It takes a vil­lage: ABC’s new com­edy ‘Sin­gle Par­ents’ shows the joy and chaos of rais­ing kids

Richmond Times-Dispatch Weekend - - CHANNELS - BY JOY DOONAN

This isn’t your av­er­age TV fam­ily. “Sin­gle Par­ents” is a new en­sem­ble com­edy from ABC that cen­ters around the lives of an un­likely group of friends who come to­gether over their shared sin­gle­par­ent ex­pe­ri­ences. The premise of the series fills a con­sumer crav­ing for on-screen rep­re­sen­ta­tion of less-con­ven­tional fam­ily struc­tures.

The idea of a cob­bled-to­gether sup­port net­work made up of wildly di­ver­gent per­son­al­i­ties is one that read­ily lends it­self to slice-of-life com­edy. Ear­lier this year, ABC picked up the series cre­ated by “New Girl” col­lab­o­ra­tors El­iz­a­beth Meri­wether and

J.J. Philbin. By the fall, the show had been so well re­ceived that the net­work or­dered an ad­di­tional nine episodes, bring­ing sea­son 1 to an an­tic­i­pated 22 episodes. You can get in on the hype when a new episode airs Wed­nes­day, Dec. 12, on ABC.

The series be­gins when the lead char­ac­ter, Will (Taran Kil­lam, “Satur­day Night Live”), moves to a new neigh­bor­hood with his daugh­ter, So­phie (new­comer Mar­low Barkley), who ends up in the same sec­ond-grade class as the chil­dren of other sin­gle par­ents. The rest of the tit­u­lar squad con­sists of fraz­zled paralegal Angie (Leighton Meester, “Gos­sip Girl”); the em­pa­thetic Poppy (Kim­rie Lewis, “Peeples,” 2013); straight-laced Repub­li­can Dou­glas (Brad Gar­rett, “Ev­ery­body Loves Ray­mond”); and young DJ Miggy (Jake Choi, “Front Cover,” 2015), who has a baby, but melds with the rest of the group by virtue of his friend­ship with Poppy.

The es­tab­lished clique de­cides to take Will un­der their col­lec­tive wing when they per­ceive that, after be­ing en­sconced in bach­e­lor fa­ther­hood for so long, he is woe­fully out of touch with his adult iden­tity. Thus be­gins the day-to­day jour­ney of sur­viv­ing par­ent­hood alone, to­gether. The show rec­og­nizes the bor­der­line corni­ness of its premise and takes the nec­es­sary mo­ments to poke fun at its own over­bear­ingly whole­some “it takes a vil­lage” ethos (even the kids let out a col­lec­tive “ugh” when Will de­scribes the group this way).

Of course, the main ap­peal of “Sin­gle Par­ents” is the cre­ators’ de­ci­sion to tell a story that gives the spot­light not to the typ­i­cal nu­clear fam­ily model, but to the un­der­ex­plored chaos and hi­lar­ity of rais­ing a child while sin­gle. In an in­ter­view with AV/TV Club, creator Meri­wether and writer Philbin ex­plained the process that went into de­cid­ing the sub­ject mat­ter of the show.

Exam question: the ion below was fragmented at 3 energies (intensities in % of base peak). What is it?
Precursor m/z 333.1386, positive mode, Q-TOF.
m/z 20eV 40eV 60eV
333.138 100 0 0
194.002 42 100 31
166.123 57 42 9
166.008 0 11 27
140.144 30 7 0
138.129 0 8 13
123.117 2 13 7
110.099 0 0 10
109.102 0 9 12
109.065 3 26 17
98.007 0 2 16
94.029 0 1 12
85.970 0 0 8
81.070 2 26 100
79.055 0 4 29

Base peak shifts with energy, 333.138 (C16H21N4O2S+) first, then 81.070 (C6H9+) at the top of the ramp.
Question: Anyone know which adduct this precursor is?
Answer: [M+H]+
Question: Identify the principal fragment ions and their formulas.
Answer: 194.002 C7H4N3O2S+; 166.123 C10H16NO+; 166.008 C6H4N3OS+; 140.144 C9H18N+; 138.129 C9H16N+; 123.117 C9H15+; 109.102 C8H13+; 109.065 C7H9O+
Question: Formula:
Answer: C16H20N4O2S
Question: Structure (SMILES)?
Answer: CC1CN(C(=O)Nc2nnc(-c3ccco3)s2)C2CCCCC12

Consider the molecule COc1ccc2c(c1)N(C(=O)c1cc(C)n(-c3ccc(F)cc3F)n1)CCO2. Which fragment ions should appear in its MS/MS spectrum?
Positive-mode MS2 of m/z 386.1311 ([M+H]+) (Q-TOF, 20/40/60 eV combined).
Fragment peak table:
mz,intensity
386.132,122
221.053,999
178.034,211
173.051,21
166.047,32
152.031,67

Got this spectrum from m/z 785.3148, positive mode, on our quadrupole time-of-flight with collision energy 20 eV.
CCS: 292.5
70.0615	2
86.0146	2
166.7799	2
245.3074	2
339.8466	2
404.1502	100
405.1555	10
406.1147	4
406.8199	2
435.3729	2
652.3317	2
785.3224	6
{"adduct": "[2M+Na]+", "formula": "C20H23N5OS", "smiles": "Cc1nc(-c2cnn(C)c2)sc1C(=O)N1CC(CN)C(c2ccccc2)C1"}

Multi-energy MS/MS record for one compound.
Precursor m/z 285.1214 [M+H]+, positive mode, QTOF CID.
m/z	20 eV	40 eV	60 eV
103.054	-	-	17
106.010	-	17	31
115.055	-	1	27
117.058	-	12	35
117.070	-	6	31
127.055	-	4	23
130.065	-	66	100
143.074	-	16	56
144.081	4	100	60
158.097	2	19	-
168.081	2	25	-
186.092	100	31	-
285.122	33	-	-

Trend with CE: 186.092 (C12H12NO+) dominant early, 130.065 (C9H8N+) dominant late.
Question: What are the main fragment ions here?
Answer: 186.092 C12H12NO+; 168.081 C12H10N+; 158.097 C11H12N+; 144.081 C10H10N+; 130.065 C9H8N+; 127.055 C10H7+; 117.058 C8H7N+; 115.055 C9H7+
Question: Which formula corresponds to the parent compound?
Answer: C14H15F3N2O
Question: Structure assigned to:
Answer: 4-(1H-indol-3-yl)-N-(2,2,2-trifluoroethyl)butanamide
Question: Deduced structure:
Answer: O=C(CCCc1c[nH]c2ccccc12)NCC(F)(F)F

As their first col­lab­o­ra­tion, “New Girl,” came to a close this year, the char­ac­ters they had been fol­low­ing since 2011 were be­gin­ning to em­bark on new life ex­pe­ri­ences, in­clud­ing hav­ing chil­dren. As a re­sult, Philbin and Meri­wether opened up about their own par­ent­ing ex­pe­ri­ences in the writ­ing process, which led to the birth of a new project idea: the ex­plo­ration of fam­ily nar­ra­tives through the vul­ner­a­bil­ity of sin­gle par­ent­hood. Re­flect­ing on all the po­ten­tial for juicy ma­te­rial in­her­ent in this idea, Meri­wether said, “If all the char­ac­ters are sin­gle, we can tell dat­ing sto­ries and we can tell our crazy fam­ily sto­ries! And mar­ried par­ents are kind of smug and bor­ing.”

Choos­ing to de­pict the story of one big, happy, thrown-to­gether, dys­func­tional “fam­ily” has al­lowed the writ­ers some cre­ative free­dom in dis­play­ing the com­pli­cated re­la­tion­ships be­tween par­ents and their kids. Angie and her son, Gra­ham (Tyler Wladis, “A Christ­mas Story Live!”), for ex­am­ple, ex­pe­ri­ence mu­tual sleep­over anx­i­ety when Gra­ham is ner­vous to spend the night away from home, while Angie is ap­pre­hen­sive about spend­ing the night with a man.

The show is also prov­ing its re­lata­bil­ity, thanks to the way the cast mem­bers are able to con­nect with their char­ac­ters. In an in­ter­view with Glam­our, Meester com­mented that she “can only imag­ine [that sin­gle par­ent­ing] is the hard­est job in the world, be­cause be­ing a par­ent is the hard­est job in the world.”

Meester also be­lieves that, be­yond its re­lat­able entertainment value, the con­tent of “Sin­gle Par­ents” re­flects an im­por­tant shift­ing so­cial aware­ness about non­nu­clear fam­i­lies and the can­did ways in which they are be­gin­ning to be rep­re­sented on the screen. “We still aren’t for­giv­ing enough of ... work­ing moth­ers,” she said. “Play­ing this role def­i­nitely en­light­ened me.”

Kim­rie Lewis, Leighton Meester, Jake Choi, Taran Kil­lam and Brad Gar­rett star in “Sin­gle Par­ents”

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